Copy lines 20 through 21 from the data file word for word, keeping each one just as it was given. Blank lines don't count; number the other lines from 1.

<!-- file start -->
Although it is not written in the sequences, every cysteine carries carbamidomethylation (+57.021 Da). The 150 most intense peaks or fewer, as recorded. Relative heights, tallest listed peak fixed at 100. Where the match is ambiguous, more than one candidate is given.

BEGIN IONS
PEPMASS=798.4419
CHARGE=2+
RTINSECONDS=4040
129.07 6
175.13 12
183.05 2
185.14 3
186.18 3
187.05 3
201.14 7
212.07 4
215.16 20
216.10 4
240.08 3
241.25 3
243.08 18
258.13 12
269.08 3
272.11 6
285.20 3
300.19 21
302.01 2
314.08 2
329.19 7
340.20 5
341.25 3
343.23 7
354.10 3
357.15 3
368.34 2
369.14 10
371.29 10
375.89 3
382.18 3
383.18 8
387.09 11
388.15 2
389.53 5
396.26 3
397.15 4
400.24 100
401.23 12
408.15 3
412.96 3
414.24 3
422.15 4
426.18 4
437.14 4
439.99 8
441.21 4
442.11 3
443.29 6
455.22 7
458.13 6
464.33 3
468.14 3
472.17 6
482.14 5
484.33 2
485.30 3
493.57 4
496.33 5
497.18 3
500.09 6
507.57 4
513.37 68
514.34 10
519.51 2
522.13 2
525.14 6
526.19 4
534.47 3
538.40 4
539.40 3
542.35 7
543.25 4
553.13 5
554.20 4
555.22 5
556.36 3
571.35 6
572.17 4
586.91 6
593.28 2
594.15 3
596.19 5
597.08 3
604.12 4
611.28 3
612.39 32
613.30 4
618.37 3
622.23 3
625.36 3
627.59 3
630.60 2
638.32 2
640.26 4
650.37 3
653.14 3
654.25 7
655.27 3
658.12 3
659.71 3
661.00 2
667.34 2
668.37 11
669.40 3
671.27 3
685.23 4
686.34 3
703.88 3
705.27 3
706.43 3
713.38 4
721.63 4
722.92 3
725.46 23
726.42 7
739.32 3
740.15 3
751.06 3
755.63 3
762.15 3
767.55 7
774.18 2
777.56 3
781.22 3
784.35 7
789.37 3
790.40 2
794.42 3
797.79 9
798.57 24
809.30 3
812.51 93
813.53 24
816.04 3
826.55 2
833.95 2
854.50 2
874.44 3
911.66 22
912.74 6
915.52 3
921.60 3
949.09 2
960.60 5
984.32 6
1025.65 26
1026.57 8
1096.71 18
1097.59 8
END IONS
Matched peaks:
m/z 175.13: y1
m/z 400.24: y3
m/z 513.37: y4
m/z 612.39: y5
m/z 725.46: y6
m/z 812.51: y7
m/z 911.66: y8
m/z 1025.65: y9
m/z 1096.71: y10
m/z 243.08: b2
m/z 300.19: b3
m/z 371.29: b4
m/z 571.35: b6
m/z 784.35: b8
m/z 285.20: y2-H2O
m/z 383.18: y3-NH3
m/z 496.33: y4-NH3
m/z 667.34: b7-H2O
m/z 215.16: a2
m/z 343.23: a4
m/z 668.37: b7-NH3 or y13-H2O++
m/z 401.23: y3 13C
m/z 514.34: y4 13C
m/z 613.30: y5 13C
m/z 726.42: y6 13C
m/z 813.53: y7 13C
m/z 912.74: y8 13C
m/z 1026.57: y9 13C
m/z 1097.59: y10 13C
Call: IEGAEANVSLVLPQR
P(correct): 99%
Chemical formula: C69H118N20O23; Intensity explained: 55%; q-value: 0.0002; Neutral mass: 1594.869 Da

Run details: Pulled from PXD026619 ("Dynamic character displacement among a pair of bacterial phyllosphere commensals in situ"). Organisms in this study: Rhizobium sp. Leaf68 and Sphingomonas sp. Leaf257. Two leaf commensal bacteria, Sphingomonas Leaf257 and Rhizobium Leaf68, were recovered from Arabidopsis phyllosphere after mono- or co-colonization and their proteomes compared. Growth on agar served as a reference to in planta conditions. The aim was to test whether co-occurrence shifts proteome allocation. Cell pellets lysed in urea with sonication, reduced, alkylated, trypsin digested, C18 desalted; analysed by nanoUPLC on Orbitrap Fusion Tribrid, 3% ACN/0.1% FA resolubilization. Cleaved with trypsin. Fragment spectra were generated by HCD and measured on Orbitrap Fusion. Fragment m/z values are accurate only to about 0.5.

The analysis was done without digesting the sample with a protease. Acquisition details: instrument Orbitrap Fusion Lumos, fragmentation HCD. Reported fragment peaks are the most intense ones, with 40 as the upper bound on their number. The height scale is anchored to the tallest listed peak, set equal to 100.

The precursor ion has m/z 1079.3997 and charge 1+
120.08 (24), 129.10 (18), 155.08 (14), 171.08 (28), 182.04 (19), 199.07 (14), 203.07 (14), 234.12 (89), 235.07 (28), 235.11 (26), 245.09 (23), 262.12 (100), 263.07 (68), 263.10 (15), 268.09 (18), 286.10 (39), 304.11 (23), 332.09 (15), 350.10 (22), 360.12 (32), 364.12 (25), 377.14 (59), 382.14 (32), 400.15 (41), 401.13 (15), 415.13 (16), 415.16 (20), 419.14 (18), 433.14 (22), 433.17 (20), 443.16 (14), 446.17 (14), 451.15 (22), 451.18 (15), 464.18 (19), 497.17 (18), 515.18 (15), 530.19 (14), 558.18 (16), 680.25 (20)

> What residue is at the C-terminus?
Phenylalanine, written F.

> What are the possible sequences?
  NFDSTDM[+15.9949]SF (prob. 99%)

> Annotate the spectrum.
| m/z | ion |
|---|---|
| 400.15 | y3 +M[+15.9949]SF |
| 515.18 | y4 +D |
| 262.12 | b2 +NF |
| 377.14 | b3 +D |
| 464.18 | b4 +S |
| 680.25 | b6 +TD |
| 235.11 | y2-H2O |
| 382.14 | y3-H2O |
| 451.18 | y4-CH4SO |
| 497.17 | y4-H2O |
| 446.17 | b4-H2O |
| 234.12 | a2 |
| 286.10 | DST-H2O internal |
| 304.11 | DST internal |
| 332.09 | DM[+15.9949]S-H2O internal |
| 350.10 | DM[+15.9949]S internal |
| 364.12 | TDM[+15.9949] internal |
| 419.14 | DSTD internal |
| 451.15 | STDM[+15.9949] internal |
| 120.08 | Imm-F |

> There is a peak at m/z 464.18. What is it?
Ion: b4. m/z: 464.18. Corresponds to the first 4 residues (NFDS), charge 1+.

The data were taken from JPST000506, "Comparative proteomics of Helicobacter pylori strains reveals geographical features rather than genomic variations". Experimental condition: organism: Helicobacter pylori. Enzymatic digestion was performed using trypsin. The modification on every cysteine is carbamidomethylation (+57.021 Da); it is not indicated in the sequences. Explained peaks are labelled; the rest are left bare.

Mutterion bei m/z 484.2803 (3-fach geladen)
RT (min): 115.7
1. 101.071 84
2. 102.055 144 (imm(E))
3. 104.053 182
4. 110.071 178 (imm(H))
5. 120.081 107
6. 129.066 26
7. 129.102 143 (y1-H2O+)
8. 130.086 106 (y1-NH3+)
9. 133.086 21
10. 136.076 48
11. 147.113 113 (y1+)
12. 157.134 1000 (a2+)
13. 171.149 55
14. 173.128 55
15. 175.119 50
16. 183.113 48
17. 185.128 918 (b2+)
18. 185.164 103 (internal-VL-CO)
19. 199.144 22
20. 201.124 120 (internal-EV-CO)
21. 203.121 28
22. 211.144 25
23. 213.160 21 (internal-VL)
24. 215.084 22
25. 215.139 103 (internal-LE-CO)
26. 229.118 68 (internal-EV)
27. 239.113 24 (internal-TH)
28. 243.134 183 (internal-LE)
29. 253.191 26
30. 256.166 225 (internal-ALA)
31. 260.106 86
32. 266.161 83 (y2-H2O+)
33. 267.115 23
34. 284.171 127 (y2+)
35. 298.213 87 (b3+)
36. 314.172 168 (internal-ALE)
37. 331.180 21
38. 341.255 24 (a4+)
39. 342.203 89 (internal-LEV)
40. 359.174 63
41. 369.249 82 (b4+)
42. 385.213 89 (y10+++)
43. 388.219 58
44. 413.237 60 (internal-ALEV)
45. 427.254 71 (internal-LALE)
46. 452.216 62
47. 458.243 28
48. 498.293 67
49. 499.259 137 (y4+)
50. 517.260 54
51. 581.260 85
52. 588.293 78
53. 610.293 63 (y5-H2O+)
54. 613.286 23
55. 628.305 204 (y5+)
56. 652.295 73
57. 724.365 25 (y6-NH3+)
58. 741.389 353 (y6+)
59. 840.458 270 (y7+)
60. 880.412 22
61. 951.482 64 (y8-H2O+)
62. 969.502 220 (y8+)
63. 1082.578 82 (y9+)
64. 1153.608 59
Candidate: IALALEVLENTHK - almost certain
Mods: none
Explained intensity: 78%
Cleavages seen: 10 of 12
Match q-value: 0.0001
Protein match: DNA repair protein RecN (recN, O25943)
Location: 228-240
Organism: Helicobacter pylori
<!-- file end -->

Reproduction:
269.08 3
272.11 6